As we entered the UNESCO International Year of Light in 2015, BLACK LIGHT drew upon photonics as inspiration to rethink the hidden. This is in the context of technology which moves humanity fast forward into new worlds, and may appear to be only future-oriented, but in reality is bound up with the permanent crisis of contemporaneity.
As a starting point, and following our Text Festival Bury residency 2014 with The Public Typing Pool© and our Twitter based performance #un_civil, Labern&Lloyd were commissioned for Bury Light Night, 2014, to make a new work, Artificial Sunshine, Labern&Lloyd’s SkyLark project 2014-15 http://www.thedrawingshed.org/sky-l-ark-artangel-open-100
Mirroring the spectacle of the world’s first 8 electric streetlights that marked the very beginning of Blackpool Illuminations in 1879, this on-going creative enquiry purposefully used the spectrum of light invisible to the human eye, Ultra Violet, the same light emitted at the beginning of the life of all stars, of all known biological life.
The artists flooded the streets with a ‘Smog of Black Light’ from the Fusiliers Museum across to Bury Art Museum and Sculpture Centre in Greater Manchester; Set squarely behind metal barricades (an aesthetic and safety choice), 8 huge UV floodlights echoed the culture of 1879, contemporary festival and protest.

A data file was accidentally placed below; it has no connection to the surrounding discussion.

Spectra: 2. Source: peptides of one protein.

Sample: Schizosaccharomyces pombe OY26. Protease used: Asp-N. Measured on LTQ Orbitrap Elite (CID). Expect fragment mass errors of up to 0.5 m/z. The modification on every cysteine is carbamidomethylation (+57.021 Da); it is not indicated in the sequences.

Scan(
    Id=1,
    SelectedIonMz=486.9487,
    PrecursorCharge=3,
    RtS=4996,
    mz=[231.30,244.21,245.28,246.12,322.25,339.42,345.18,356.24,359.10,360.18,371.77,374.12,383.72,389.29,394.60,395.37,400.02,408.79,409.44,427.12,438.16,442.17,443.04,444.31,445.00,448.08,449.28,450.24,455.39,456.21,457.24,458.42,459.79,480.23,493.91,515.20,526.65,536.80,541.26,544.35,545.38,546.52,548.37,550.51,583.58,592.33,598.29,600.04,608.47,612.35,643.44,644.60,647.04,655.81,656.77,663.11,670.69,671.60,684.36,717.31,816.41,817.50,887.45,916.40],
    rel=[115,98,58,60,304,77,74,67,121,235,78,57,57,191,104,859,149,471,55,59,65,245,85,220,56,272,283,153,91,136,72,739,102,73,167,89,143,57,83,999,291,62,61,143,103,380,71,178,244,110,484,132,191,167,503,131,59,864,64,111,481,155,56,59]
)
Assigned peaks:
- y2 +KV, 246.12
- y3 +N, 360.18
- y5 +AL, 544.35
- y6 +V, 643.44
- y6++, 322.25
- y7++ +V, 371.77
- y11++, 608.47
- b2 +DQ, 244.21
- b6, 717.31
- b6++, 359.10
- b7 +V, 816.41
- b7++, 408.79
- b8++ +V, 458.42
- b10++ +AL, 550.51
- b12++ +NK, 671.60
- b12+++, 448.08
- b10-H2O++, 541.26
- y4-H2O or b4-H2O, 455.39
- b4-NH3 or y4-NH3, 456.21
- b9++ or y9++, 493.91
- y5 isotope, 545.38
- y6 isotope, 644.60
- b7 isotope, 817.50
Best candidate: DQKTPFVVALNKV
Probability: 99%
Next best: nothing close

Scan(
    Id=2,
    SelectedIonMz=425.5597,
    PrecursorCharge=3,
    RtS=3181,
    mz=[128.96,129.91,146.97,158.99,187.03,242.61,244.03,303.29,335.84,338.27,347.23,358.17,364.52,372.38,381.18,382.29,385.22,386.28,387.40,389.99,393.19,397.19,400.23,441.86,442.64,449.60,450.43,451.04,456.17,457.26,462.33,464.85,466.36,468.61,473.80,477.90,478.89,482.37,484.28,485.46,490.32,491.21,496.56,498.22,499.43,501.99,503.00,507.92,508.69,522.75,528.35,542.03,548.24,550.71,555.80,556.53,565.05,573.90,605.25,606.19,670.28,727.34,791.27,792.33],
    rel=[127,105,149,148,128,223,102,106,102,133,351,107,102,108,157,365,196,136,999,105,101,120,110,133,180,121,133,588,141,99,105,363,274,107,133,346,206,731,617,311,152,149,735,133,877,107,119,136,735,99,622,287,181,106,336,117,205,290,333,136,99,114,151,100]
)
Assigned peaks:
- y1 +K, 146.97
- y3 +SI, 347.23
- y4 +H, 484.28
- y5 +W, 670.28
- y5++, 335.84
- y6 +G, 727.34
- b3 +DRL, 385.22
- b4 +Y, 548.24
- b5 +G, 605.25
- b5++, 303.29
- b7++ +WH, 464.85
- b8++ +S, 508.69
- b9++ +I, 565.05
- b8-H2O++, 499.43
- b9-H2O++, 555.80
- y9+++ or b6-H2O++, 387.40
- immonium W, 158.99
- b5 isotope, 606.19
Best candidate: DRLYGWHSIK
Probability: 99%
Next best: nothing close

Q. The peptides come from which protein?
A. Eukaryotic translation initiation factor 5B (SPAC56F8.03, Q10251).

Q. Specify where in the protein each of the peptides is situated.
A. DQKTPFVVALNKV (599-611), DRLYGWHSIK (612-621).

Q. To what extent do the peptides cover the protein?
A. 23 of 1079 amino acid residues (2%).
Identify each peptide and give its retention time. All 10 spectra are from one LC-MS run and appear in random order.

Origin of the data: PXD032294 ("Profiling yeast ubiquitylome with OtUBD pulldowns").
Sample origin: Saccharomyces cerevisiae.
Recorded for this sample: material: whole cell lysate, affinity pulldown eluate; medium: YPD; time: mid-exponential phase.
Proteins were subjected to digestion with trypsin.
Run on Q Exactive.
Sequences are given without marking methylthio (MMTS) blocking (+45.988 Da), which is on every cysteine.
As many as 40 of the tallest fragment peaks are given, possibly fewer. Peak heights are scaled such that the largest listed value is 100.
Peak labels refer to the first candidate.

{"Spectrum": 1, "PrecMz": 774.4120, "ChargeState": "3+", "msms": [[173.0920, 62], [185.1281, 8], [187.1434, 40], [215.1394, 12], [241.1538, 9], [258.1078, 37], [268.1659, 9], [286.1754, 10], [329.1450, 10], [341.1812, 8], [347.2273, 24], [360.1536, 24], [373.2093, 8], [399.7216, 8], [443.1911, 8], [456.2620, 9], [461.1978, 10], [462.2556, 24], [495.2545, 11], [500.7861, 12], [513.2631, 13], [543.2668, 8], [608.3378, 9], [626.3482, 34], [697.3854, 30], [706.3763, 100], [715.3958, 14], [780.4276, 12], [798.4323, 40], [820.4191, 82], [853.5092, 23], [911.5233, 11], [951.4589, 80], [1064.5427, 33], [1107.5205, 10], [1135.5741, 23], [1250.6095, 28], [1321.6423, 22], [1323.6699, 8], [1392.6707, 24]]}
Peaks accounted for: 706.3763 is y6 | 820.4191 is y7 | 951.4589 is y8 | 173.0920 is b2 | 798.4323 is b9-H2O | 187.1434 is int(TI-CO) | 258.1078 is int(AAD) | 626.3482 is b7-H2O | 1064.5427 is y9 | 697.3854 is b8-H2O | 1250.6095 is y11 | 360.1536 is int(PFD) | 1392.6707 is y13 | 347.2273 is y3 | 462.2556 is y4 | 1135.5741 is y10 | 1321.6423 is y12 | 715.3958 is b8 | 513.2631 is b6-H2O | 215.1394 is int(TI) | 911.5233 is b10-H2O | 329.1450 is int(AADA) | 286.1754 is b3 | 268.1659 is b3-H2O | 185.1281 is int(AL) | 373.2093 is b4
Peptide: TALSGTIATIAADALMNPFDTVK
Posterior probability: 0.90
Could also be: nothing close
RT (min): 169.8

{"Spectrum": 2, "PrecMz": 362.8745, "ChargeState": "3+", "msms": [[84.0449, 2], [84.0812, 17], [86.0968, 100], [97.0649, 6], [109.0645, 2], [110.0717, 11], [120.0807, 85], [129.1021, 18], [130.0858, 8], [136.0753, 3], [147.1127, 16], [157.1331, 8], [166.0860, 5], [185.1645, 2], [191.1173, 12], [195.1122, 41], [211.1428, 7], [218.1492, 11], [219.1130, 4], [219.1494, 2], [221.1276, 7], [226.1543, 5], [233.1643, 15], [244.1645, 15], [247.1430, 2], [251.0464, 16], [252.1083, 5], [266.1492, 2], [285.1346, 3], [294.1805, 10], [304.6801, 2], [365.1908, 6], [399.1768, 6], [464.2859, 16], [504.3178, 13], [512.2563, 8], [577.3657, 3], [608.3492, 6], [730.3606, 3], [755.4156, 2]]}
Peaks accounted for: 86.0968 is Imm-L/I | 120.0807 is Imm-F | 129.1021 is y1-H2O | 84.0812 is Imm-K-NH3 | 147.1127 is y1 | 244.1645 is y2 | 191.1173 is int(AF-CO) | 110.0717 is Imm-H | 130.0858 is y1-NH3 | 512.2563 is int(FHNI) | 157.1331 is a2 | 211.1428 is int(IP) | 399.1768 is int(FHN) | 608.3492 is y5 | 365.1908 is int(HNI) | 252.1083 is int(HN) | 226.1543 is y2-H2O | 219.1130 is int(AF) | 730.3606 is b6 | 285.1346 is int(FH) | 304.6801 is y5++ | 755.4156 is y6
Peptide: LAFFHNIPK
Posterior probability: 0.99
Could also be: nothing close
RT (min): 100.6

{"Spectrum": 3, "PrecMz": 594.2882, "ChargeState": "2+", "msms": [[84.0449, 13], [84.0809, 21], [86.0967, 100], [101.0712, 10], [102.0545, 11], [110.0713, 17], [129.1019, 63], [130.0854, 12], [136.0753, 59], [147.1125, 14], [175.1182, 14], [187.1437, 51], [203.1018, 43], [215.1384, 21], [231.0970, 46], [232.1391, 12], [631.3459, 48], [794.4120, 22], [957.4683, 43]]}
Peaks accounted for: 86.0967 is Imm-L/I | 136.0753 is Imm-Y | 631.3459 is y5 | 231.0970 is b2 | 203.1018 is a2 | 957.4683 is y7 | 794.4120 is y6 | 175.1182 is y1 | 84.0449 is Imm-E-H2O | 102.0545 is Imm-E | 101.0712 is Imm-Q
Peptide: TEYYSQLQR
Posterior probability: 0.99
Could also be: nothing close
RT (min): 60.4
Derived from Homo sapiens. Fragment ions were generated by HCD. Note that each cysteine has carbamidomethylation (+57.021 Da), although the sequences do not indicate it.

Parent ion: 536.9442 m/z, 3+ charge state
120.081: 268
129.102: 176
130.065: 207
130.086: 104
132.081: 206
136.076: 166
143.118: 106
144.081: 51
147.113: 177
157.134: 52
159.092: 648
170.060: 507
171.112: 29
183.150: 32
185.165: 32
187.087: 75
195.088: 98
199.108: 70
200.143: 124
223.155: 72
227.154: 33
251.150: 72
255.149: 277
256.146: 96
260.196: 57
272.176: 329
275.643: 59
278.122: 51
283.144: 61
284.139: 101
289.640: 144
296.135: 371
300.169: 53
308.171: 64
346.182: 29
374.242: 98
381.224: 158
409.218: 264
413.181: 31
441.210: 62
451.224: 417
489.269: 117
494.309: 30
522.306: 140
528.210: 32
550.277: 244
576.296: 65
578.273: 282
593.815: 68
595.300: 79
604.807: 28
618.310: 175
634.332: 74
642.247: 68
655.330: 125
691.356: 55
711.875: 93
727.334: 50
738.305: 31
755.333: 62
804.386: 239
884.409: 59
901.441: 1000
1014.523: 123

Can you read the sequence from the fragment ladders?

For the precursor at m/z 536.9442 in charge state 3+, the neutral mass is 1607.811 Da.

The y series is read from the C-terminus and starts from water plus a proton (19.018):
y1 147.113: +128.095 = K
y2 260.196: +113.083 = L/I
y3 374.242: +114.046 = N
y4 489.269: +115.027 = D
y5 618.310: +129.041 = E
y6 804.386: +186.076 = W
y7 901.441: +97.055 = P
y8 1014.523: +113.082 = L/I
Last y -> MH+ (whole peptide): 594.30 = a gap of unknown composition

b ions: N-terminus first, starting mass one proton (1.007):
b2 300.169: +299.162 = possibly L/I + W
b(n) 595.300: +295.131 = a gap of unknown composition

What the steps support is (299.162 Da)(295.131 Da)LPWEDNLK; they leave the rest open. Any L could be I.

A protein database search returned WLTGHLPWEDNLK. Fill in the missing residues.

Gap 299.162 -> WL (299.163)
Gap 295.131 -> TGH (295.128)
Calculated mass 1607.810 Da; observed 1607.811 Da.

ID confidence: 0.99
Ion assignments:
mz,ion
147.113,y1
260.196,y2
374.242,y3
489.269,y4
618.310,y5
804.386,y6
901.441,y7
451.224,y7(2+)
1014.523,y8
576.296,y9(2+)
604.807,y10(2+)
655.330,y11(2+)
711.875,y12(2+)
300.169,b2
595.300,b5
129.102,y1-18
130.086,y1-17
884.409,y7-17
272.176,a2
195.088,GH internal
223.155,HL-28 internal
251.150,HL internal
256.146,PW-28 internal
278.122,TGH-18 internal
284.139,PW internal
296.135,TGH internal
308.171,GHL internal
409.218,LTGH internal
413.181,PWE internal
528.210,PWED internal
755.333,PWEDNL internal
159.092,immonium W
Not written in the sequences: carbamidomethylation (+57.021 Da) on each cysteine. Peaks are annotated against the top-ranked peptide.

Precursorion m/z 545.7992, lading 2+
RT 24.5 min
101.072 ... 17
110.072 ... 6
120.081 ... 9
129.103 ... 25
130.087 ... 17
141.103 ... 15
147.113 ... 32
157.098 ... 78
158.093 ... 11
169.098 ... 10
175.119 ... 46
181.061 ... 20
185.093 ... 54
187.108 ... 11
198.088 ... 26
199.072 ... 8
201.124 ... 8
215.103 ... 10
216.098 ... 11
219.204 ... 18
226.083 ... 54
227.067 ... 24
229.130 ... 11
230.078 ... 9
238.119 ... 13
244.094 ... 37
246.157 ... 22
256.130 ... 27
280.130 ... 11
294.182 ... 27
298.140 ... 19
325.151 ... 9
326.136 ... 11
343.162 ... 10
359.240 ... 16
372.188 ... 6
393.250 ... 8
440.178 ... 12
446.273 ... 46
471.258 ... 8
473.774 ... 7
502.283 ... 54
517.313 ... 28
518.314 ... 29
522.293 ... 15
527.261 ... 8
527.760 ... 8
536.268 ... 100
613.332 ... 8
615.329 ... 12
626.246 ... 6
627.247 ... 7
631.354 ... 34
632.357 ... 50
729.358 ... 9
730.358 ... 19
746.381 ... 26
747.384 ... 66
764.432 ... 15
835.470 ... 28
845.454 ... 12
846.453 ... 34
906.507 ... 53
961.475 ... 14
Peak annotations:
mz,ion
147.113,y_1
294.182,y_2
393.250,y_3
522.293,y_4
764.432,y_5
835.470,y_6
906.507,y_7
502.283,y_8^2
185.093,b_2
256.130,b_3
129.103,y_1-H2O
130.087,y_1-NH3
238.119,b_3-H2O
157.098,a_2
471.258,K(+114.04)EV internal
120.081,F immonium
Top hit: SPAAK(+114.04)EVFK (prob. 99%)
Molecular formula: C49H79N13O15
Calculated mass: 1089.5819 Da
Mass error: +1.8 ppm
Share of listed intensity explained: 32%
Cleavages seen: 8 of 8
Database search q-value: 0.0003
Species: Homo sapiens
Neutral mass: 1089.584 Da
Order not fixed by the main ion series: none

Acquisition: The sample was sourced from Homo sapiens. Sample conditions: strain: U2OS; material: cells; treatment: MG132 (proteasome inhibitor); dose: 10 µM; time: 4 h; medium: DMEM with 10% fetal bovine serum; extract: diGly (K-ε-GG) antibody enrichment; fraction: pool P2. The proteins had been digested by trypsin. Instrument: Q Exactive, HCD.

Thousands of the cross-generational public wearing black ‘festival’ wristbands printed in UV ink, shifted the barrier of the spectacle by activating the work itself in an extraordinary series of intimate encounters with both the artists and UV light, as the public themselves entered and became the work.
Each member of the public audience as they entered the street was invited to wear a black wristband or presented with sheets of paper to hold into the black light, printed in UV ink with numerous short research texts, and only readable by standing within the work itself.
For its first iteration in Bury we immersed ourselves in the UV ‘smog’, with texts gathered from widely random threads of inter-web searches fed by daily news briefings and reports. Ranging from current scientific research on the health implications of light pollution and interruptions to circadian rhythms with our new city LED street lights impacting essential melatonin production; the pernicious effects of light pollution on animals and climate justice, to media or state blackouts on information about war or terrorism, international and domestic, toscientific work into the universe with references to astronomical ‘perfect black bodies’, new stars, life in space and …. http://www.thedrawingshed.org/artificial-sunshine-bury-night-light